Where went the wolf?

The very attributes that make small dogs cute and popular are slowly strangling their ability to function as real animals Photo by Richard Clark/Getty By Jessica Pierce, is a bioethicist whose work focuses on human-animal relationships and interconnections between ecosystems and health. She is a faculty affiliate with the Center for Bioethics and Humanities at the University of Colorado Anschutz Medical Campus. Her books include Run, Spot, Run (2016); Unleashing Your Dog (2019) and A Dog’s World (2021), with Marc Bekoff; and Who’s a Good Dog? And How to Be a Better Human (forthcoming, 2023). She  writes the blog All Dogs Go to Heaven for Psychology Today, and is based … Continue reading Where went the wolf?

Batteries not included: How your own body could power wearables

What if we could harvest energy from human heat, sweat, or vibrations? By Charles Q. Choi STORY BY Knowable In “I Sing the Body Electric,” poet Walt Whitman waxed lyrically about the “action and power” of “beautiful, curious, breathing, laughing flesh.” More than 150 years later, MIT materials scientist and engineer Canan Dagdeviren and her colleagues are giving new meaning to Whitman’s poem with a device that can generate electricity from the way it distorts in response to the beating of the heart. Electronics are now so powerful that a smartphone has more computing power than all of NASA did when it … Continue reading Batteries not included: How your own body could power wearables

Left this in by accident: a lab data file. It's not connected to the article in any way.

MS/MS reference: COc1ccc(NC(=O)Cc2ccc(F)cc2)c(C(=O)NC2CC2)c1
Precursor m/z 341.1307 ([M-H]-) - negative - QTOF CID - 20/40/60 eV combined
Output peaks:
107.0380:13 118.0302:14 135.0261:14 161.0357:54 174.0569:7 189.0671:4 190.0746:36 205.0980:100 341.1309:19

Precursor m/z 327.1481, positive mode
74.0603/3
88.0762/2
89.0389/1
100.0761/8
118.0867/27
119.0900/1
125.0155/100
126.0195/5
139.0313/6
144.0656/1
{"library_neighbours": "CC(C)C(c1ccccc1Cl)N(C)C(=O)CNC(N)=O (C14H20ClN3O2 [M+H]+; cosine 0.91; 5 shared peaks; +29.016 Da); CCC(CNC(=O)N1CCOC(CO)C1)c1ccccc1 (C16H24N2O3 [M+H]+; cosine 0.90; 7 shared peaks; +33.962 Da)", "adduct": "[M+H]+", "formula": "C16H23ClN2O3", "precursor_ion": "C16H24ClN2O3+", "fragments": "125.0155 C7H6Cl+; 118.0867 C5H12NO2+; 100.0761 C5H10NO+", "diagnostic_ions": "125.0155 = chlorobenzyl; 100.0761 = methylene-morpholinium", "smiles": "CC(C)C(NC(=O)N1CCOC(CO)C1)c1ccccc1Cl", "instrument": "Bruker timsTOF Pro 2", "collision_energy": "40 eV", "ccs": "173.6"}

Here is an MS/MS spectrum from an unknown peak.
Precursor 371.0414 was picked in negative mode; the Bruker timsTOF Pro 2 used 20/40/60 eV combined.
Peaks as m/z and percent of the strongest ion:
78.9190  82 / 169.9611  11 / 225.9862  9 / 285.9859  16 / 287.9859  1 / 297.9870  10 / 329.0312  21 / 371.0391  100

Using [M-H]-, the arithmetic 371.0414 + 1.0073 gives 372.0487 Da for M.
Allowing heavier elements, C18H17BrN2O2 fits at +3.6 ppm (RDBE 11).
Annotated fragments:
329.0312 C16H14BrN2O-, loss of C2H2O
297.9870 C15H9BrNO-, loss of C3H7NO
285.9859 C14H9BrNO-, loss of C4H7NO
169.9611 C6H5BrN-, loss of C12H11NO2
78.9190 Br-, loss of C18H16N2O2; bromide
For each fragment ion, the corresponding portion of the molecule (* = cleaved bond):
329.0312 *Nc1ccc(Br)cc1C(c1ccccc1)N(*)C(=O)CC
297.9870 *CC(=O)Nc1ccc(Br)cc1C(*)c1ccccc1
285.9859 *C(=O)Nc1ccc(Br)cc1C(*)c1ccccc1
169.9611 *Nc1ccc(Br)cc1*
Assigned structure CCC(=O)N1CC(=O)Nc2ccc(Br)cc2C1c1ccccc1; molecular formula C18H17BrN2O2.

Unraveling the Enigma of Schizophrenia